Orbitofrontal sulcogyral pattern and olfactory sulcus depth in the schizophrenia spectrum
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Morphological changes in the orbitofrontal cortex (OFC), such as an altered sulcogyral pattern of the ‘H-shaped’ orbital sulcus and a shallow olfactory sulcus, have been demonstrated in schizophrenia, possibly reflecting deviations in early neurodevelopment. However, it remains unclear whether patients with schizotypal features exhibit similar OFC changes. This magnetic resonance imaging study examined the OFC sulcogyral pattern (Types I, II, III, and IV) and olfactory sulcus morphology in 102 patients with schizophrenia, 47 patients with schizotypal disorder, and 84 healthy controls. The OFC sulcogyral pattern distribution between the groups was significantly different on the right hemisphere, with the schizophrenia patients showing a decrease in Type I (vs controls and schizotypal patients) and an increase in Type III (vs controls) expression. However, the schizotypal patients and controls did not differ in the OFC pattern. There were significant group differences in the olfactory sulcus depth bilaterally (schizophrenia patients < schizotypal patients < controls). Our findings suggest that schizotypal disorder, a milder form of schizophrenia spectrum disorders, partly shares the OFC changes (i.e., altered depth of the olfactory sulcus) with schizophrenia, possibly reflecting a common disease vulnerability. However, altered distribution of the OFC pattern specific to schizophrenia may at least partly reflect neurodevelopmental pathology related to a greater susceptibility to overt psychosis.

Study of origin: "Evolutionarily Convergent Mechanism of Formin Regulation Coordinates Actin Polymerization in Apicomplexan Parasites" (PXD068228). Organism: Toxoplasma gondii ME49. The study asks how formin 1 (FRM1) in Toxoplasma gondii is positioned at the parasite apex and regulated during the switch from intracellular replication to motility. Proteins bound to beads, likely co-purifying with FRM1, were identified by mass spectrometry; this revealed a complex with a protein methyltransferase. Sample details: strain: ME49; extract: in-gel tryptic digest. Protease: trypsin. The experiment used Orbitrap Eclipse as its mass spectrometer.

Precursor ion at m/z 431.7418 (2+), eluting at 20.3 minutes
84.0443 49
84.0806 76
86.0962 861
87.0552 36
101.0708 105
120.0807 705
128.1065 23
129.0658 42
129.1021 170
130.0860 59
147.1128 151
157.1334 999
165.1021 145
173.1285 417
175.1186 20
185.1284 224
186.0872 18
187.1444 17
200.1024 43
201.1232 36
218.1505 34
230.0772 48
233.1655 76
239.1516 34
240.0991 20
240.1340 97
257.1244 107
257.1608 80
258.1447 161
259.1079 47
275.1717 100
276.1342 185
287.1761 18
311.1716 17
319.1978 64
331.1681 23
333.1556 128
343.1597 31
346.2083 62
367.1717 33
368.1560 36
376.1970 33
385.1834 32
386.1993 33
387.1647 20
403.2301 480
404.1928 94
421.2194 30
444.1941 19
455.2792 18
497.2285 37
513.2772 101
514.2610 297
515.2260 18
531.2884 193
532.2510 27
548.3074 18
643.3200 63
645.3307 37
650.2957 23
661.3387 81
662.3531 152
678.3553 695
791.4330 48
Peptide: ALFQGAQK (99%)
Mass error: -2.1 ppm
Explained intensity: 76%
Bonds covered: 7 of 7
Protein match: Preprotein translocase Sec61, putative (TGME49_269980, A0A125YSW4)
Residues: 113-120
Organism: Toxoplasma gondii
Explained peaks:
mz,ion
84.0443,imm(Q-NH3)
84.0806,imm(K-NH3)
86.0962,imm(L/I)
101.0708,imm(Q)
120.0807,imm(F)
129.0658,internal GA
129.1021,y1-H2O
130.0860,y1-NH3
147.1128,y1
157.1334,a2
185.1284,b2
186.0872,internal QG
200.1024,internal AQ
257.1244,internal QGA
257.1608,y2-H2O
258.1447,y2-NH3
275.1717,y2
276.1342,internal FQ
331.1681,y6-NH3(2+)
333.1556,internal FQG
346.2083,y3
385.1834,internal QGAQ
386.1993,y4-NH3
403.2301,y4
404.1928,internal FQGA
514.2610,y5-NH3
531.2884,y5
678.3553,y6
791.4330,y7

KeywordsOrbitofrontal cortex Olfactory sulcus Magnetic resonance imaging Schizophrenia Schizotypal disorder
This research was supported in part by Grants-in-Aid for Scientific Research (C) (Nos. 22591275, 24591699, 26461739) and Grants-in-Aid for Scientific Research (B) (No. 24390281) from the Japanese Society for the Promotion of Science, Health and Labour Sciences Research Grants (Comprehensive Research on Disability, Health and Welfare, H23-Seishin-Ippan-002 and H23-Seishin-Ippan-009), and Research Grants from the JSPS Asian Core Program and the Research Group For Schizophrenia, Japan. The authors would like to thank Prof. Hideki Origasa (Department of Biostatistics and Clinical Epidemiology, University of Toyama Graduate School of Medicine and Pharmaceutical Sciences) for his support in statistical analyses. We would also like to thank the radiological technologists, especially Mr. Koichi Mori and Mr. Sadanori Ito, who assisted in the MRI data collection at Toyama University Hospital.
Conflict of interest
There are no conflicts of interest for any of the authors including any financial, personal, or other relationships with other people or organizations within three years of beginning the submitted work that could inappropriately influence, or be perceived to influence, our work.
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